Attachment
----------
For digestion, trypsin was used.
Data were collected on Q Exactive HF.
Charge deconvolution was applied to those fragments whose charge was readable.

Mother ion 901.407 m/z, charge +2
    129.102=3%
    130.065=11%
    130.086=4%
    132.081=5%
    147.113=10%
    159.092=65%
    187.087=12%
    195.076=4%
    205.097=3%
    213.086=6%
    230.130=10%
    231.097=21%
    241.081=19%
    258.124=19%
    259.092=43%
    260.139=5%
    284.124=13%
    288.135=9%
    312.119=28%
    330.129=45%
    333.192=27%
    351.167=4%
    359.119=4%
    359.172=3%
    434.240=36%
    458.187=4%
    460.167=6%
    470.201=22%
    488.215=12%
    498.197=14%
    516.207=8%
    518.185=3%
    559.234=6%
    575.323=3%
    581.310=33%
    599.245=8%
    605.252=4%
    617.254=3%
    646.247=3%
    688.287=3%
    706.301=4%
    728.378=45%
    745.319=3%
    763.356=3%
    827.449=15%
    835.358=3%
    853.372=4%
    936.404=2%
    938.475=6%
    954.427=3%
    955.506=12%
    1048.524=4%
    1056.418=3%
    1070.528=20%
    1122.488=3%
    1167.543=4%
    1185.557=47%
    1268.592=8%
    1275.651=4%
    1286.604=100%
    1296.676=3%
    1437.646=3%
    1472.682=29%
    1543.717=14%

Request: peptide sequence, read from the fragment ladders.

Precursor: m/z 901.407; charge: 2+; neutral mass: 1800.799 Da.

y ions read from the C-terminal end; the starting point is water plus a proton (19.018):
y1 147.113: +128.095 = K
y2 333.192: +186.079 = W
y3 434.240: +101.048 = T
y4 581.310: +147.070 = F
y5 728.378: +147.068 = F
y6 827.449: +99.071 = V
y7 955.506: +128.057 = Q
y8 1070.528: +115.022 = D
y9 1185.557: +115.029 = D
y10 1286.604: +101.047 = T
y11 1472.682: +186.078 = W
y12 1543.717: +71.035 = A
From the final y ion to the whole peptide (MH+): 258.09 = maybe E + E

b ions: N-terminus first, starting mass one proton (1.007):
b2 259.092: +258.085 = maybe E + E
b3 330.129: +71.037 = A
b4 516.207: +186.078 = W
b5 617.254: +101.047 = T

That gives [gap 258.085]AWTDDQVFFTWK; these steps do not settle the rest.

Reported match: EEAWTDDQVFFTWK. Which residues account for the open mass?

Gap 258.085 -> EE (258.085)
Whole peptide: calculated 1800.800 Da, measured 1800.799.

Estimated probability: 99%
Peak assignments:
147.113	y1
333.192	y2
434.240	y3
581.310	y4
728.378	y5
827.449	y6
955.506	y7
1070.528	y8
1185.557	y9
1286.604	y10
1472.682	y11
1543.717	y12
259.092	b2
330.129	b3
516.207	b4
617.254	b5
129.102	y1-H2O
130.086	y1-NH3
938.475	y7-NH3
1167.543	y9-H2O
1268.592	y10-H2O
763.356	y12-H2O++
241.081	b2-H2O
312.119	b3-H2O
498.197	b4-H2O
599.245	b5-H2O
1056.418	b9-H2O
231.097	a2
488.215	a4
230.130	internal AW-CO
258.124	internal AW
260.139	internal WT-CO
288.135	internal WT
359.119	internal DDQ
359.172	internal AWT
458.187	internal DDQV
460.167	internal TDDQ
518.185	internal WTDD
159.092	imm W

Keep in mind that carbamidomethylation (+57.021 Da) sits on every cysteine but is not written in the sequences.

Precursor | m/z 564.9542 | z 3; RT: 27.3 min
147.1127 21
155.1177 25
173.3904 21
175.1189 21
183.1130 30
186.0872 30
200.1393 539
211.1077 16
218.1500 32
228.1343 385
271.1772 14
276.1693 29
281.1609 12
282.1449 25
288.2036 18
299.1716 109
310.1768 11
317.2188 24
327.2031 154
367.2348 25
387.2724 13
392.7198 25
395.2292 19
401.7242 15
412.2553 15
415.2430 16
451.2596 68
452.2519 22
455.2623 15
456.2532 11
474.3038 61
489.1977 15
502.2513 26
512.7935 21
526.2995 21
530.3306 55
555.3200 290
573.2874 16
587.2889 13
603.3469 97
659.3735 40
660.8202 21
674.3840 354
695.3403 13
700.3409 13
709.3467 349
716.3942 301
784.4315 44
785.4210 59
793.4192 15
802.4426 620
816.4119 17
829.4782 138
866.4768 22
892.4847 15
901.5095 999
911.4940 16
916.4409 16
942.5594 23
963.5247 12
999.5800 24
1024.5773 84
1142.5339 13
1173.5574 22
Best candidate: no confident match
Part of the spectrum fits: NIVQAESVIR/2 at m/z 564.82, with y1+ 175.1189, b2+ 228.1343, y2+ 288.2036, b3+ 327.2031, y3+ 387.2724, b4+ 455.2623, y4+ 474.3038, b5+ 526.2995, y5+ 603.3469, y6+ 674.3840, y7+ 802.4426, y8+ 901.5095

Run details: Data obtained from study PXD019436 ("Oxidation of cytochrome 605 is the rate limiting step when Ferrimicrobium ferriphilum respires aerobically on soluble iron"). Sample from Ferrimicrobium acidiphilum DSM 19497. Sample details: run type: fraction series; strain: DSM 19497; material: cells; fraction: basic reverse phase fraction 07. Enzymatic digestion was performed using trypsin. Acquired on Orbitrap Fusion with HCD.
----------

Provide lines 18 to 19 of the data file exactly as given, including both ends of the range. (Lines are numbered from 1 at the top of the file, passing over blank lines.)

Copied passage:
    258.124=19%
    259.092=43%